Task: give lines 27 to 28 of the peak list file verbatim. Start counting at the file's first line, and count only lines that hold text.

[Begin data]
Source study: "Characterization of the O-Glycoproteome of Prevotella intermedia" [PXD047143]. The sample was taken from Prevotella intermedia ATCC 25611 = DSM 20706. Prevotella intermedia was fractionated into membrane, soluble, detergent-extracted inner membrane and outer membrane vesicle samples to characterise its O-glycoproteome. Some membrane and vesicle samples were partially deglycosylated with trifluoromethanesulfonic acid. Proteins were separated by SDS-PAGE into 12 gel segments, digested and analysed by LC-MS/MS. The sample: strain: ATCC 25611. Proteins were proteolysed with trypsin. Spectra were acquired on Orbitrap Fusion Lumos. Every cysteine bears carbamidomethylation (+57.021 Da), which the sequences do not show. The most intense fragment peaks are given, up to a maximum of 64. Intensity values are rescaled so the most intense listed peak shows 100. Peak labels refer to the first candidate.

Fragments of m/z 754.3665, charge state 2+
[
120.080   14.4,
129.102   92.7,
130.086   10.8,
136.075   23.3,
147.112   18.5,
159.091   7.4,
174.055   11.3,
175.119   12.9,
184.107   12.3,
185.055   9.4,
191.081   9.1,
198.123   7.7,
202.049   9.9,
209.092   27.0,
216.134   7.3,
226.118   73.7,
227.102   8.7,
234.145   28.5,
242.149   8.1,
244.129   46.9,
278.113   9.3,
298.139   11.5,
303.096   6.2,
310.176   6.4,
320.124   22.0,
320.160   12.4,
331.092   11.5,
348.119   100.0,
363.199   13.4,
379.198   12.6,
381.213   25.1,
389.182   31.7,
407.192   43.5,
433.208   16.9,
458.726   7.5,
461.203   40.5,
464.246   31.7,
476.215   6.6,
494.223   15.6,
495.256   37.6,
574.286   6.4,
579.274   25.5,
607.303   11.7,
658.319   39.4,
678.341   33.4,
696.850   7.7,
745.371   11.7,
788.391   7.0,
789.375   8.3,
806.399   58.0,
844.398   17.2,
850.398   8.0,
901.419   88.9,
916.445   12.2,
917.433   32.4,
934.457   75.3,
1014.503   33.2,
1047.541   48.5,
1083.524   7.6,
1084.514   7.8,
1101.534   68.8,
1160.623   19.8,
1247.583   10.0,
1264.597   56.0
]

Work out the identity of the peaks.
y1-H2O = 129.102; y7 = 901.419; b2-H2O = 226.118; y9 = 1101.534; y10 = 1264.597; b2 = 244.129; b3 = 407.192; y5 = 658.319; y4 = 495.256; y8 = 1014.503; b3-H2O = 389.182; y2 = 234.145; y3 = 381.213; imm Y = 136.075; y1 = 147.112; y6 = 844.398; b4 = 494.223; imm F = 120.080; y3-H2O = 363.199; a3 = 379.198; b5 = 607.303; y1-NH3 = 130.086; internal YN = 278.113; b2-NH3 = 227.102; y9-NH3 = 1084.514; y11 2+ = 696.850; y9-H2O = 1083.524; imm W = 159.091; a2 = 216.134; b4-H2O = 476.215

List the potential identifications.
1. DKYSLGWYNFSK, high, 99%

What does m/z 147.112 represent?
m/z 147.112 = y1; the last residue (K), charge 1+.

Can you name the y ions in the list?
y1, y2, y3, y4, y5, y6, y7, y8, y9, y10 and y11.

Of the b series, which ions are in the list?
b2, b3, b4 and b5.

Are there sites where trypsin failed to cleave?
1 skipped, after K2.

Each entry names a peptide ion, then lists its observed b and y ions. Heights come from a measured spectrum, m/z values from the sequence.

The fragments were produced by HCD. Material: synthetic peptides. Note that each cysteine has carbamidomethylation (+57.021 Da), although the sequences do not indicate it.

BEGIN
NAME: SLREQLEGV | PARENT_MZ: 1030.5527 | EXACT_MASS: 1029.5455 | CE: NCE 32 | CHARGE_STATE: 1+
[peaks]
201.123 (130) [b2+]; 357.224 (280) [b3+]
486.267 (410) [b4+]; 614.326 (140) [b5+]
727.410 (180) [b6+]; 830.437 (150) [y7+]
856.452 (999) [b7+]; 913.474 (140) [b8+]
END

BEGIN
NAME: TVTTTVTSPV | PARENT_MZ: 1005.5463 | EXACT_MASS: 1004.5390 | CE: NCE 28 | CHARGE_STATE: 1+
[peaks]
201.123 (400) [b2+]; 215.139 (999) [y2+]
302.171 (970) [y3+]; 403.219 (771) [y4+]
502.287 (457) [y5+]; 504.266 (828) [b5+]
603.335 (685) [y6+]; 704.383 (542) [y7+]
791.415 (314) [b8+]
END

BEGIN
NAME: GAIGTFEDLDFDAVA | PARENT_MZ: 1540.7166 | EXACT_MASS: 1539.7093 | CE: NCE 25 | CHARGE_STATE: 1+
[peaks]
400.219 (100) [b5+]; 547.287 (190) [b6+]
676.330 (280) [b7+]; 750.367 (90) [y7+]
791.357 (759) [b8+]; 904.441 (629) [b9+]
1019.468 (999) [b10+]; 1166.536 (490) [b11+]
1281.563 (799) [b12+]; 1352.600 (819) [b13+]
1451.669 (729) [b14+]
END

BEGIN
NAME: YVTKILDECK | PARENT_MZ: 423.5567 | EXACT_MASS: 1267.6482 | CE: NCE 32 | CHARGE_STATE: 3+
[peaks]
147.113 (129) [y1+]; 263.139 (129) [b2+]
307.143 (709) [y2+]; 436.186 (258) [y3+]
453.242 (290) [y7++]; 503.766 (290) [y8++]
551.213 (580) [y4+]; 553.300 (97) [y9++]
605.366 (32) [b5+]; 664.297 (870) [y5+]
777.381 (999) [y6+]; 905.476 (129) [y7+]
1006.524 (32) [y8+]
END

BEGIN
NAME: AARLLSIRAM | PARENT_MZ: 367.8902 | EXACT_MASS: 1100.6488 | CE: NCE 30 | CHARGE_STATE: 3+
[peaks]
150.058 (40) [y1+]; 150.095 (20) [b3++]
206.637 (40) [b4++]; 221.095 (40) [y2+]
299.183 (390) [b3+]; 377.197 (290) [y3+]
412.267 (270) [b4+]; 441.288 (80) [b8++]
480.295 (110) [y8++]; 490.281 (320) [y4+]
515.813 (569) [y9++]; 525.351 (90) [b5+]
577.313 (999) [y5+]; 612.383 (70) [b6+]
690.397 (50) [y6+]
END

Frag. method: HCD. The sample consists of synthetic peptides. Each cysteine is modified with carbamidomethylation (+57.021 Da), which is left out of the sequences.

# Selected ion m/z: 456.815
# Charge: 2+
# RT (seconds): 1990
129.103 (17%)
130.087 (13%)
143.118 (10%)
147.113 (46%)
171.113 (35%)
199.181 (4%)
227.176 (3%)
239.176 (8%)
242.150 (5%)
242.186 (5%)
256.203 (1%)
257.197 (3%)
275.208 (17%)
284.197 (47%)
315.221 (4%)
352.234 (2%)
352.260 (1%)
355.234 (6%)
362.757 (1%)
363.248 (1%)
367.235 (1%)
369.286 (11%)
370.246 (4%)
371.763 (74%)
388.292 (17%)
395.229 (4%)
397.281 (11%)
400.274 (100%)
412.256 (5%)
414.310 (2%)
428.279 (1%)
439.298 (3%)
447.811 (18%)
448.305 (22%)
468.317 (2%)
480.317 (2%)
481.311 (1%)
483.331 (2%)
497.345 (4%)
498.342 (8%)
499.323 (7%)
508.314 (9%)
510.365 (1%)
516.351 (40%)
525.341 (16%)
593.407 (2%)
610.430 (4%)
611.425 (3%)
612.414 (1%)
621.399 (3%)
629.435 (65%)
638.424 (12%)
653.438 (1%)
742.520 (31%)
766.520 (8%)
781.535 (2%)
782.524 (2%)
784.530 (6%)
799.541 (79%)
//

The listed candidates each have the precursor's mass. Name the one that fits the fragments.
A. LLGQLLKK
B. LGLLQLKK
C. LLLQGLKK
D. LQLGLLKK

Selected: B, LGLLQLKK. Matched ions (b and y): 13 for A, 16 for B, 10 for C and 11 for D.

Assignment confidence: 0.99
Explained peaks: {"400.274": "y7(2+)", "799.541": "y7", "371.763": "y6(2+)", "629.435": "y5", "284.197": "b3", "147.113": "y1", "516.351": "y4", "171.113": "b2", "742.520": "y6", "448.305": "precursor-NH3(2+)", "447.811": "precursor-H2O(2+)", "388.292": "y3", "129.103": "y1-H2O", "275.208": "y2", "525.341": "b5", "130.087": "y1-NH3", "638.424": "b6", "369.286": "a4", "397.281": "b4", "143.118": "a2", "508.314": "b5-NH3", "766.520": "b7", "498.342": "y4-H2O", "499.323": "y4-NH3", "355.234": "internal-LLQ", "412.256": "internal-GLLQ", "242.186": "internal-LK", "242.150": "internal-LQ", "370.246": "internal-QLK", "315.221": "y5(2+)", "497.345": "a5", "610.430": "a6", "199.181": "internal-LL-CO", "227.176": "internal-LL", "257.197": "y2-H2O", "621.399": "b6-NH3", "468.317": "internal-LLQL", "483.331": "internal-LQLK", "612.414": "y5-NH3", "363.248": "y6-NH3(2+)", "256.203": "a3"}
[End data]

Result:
310.176   6.4,
320.124   22.0,